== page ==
"In the history of the program, there hasn't been one single complaint of health problems in which a direct connection to the aerial spraying of glyphosate has been proved," Ambassador Whitaker wrote in El Tiempo, Colombia's largest newspaper. Brownfield, himself a former ambassador to Colombia, was no less categorical. "There isn't one single example of a person who's suffered harm from the use of glyphosate," he told Colombian media.
Glyphosate, the argument goes, is permitted for household and agricultural use in 160 countries, including the United States. If the stuff is as toxic as all the naysayers contend, why haven't there been outbreaks elsewhere?
As investigative journalist Garry Leech has reported, to eradicate the hardy coca bush, glyphosate is sprayed at five times the regular dosage and mixed with additional compounds that ensure it sticks to the leaves. Because fumigation planes are often fired upon by Revolutionary Armed Forces of Colombia (FARC) guerrillas, pilots fly 100 feet or more above the tops of their targets, ten times higher than the upward limit the herbicide manufacturer Monsanto's instructions warn against.
Whether it elevates the risk of, say, respiratory illness or not, the resulting particle drift is enough to dispel the fantasy of fumigation as the precise anti-narcotics tool some policymakers make it out to be.
Leonaldo Obando's farm in the jungle foothills of Colombia's southern Andes is no larger than a hectare (2.47 acres). Unassuming, chest-high green coca bushes line the fields his children play in, but so, too, do yucca, plantains, corn, and other staples. Leonaldo relies on the latter to feed his family. The former provides just enough income to cover their basic needs.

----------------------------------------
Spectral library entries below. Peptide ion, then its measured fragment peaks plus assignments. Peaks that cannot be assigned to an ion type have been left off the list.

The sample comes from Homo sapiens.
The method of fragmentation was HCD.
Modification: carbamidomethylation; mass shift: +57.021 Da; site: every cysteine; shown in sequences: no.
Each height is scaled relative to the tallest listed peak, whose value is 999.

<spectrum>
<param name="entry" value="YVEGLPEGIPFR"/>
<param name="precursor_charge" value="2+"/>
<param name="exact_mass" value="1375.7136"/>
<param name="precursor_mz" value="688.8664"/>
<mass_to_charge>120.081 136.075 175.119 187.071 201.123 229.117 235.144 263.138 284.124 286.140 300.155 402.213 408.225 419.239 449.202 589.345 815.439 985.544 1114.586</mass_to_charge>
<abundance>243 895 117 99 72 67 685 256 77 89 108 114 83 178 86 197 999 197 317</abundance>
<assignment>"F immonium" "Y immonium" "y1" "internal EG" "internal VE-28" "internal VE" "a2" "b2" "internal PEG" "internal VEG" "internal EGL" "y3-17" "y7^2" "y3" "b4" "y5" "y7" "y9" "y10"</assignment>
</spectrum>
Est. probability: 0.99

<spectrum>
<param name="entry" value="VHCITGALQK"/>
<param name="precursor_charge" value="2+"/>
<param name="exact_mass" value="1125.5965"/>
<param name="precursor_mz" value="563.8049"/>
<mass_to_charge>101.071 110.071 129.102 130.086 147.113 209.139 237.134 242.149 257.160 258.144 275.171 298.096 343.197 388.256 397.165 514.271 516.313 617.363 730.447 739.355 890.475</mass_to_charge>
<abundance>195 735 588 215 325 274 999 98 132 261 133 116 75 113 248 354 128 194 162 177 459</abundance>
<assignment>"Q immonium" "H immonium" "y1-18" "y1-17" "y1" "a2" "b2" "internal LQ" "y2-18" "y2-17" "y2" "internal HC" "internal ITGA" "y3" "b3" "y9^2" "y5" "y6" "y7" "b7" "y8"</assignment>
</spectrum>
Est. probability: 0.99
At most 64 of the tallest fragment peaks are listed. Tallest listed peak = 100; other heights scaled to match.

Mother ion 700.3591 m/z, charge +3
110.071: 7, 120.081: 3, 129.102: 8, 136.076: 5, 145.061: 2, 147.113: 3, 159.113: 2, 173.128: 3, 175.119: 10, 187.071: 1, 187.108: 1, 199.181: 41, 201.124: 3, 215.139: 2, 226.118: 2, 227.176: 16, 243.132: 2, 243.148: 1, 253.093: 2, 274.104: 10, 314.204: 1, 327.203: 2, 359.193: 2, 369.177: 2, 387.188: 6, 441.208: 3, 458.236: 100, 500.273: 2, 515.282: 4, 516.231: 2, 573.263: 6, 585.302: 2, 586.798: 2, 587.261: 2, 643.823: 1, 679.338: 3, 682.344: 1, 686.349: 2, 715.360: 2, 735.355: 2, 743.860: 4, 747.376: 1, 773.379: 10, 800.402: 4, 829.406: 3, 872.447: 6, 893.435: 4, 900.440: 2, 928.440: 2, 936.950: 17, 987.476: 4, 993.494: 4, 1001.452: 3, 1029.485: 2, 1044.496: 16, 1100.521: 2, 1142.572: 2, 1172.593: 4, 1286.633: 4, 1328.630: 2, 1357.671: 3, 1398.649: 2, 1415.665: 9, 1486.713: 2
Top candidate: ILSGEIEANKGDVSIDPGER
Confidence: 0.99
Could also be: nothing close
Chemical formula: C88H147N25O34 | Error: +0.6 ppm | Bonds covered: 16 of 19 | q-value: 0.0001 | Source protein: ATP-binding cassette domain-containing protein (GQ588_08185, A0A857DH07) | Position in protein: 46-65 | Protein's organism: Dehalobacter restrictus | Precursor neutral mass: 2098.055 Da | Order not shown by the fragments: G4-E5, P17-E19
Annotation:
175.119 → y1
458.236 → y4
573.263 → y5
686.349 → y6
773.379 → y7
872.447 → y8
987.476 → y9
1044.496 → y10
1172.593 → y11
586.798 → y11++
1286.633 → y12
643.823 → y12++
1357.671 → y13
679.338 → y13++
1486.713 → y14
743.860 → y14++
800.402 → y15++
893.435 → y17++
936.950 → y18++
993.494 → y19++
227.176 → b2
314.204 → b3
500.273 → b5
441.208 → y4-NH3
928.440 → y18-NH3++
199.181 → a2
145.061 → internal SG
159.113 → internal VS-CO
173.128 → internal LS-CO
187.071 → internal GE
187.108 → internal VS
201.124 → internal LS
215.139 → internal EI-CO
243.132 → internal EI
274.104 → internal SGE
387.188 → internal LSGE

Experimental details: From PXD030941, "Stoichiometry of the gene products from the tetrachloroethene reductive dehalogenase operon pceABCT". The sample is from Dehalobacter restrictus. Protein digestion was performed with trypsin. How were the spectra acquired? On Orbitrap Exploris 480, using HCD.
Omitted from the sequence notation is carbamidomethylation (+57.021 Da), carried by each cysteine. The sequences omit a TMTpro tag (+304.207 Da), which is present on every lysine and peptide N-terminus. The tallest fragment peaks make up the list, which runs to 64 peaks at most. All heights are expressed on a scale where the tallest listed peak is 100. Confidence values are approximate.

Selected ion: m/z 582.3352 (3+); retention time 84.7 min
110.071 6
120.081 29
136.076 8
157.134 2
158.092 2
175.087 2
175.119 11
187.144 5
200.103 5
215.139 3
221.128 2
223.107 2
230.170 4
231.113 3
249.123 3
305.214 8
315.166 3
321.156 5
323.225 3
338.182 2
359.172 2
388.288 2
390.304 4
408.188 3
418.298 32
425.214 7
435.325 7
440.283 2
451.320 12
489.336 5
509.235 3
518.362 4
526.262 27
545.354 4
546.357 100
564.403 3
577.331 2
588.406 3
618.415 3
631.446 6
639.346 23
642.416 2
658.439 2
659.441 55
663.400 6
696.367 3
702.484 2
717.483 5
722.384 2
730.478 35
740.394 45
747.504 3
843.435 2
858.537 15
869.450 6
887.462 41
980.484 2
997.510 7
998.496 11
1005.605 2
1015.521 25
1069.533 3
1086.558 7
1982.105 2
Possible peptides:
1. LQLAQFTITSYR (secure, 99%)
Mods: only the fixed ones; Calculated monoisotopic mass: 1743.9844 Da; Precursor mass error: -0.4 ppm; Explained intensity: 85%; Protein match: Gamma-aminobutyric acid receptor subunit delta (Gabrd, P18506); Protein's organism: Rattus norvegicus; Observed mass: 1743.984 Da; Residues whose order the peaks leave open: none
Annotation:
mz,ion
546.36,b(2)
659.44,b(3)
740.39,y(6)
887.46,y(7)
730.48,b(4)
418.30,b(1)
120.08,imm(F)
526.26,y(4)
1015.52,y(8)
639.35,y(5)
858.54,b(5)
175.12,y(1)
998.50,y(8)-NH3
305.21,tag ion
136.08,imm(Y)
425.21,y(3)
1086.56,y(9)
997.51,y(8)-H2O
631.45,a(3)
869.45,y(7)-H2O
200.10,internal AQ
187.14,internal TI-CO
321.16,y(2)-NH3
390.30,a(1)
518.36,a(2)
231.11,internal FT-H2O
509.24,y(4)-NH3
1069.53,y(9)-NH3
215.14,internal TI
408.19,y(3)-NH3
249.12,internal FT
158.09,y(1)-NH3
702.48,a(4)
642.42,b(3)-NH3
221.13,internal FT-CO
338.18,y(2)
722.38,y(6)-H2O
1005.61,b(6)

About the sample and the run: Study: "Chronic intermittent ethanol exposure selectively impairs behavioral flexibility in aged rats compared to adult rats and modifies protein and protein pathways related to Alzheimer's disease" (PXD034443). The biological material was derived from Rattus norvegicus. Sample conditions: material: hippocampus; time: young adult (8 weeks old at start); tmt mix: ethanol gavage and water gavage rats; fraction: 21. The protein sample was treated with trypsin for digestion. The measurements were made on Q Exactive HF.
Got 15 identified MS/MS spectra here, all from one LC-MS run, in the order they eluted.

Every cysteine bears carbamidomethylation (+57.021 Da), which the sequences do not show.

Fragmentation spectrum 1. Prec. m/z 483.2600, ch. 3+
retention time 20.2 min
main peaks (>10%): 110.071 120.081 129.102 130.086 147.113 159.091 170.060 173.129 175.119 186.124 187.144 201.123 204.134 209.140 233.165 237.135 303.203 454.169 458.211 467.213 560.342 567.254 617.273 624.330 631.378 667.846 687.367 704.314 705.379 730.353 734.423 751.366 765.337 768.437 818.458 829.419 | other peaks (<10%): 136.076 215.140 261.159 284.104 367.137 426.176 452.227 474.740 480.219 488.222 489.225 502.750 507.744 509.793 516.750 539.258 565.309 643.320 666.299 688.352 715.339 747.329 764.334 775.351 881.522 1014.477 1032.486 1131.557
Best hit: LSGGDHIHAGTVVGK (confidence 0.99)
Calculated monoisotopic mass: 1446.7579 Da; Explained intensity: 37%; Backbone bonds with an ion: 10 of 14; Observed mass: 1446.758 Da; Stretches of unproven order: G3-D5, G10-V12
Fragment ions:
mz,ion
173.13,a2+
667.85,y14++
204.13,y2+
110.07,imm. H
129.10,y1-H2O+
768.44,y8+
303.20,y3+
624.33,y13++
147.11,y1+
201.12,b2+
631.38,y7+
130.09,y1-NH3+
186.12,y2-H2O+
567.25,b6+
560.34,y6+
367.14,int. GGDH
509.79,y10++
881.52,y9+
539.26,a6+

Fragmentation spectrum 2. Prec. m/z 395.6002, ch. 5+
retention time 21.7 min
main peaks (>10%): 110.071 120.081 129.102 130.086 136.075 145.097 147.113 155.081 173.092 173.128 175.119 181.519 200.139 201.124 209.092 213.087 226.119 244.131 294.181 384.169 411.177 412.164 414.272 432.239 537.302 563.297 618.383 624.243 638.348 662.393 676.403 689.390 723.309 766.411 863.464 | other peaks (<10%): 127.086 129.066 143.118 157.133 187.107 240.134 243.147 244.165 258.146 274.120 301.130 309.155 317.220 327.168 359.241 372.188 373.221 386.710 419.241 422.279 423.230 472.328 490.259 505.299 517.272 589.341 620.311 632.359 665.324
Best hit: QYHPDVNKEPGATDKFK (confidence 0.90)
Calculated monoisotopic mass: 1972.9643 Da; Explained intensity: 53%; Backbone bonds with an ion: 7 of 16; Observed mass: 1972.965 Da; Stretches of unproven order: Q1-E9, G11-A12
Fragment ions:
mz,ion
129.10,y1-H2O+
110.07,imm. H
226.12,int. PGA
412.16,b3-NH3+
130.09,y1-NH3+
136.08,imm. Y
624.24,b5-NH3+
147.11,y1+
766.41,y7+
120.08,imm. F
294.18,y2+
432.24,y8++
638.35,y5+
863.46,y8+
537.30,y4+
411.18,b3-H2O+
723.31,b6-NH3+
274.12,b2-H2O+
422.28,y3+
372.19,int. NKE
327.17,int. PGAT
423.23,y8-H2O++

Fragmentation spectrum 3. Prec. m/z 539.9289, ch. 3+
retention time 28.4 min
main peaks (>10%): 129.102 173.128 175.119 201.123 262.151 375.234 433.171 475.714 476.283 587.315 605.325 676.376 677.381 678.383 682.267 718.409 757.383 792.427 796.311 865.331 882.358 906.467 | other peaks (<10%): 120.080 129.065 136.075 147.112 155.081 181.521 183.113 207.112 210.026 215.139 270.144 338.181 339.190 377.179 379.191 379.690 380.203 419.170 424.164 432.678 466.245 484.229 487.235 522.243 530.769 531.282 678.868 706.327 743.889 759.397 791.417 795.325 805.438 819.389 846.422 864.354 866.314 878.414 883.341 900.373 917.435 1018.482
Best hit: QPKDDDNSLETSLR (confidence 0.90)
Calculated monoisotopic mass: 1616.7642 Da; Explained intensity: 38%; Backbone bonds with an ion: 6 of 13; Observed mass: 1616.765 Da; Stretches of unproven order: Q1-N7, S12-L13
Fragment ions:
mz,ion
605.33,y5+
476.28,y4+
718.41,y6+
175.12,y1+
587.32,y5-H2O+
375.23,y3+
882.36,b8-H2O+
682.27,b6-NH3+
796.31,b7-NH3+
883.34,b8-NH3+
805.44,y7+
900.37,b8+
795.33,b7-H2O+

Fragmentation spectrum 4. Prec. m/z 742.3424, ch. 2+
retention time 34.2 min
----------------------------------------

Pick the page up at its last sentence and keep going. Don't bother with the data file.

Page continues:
According to University of the Andes economist Daniel Mejia, the average Colombian coca farmer earns $2,000 a year per hectare. Attacking the drug trade at the crop stage does not, as Whitaker suggests in his op-ed, "hit narco-mafias" so much as it punishes the rural poor for their own systemic exclusion. Racism being a pillar of that system, the hardships inflicted by fumigation fall disproportionately on Afro-Colombians like Obando, and indigenous peoples, like the nearby Kofan.
For all intents and purposes, there has been no Colombian government here, just the planes that flew overhead and poisoned the only livelihood available.
"Aerial fumigation is a cure worse than the disease, because in practice it tends to be indiscriminate, adversely affecting the already fragile food security of the inhabitants as well as destroying medicinal plants which are of deep cultural significance," Carlos Salinas, a former Amnesty International advocacy director who's worked with the Kofan peoples since 2004, told me.
To Jule Anzueta, a community organizer from the Putumayo region, coca, a fast-growing, high-demand cash crop, is not a disease at all, but an imperfect cure to a chronic and far more pernicious malady. "The coca plant isn't the problem. The problem is that there are economic and social conditions that the government has never wanted to resolve," he told me.
Colombia has among the least equal distributions of land of any country in the world, both a cause and effect of its 50-year armed conflict. Poverty stands at 65 percent in the countryside—extreme poverty at 33 percent. After 30 years of officially sanctioned paramilitary terror, Colombia's internally displaced population—at roughly 6 million people—is second only to Syria's.
According to Alberto Yepes, a prominent Colombian human rights leader, it was precisely this combination of economic degradation and violence that led to the settlement of Colombia's coca frontiers.
Take Putumayo, a focal point of fumigation efforts. Putumayo's population has more than tripled since the start of Colombia's coca boom, as colonists arrived fleeing paramilitary terror, economic crisis, or both. Coca is the lifeblood of the economy, illicit and otherwise, in much of the department, where oil and other commodity booms have left little residual wealth or development.
There are no roads to bring goods to or from Leonaldo Obando's jungle hamlet of Alto Amarradero. No school to educate his children, no medical facility to treat their illnesses, no technical training to improve his licit crop yield, no agricultural insurance to protect his losses, and no subsidies or available credit to help him compete with farmers from the United States, whose industrialized food stuffs now flood the Colombian market.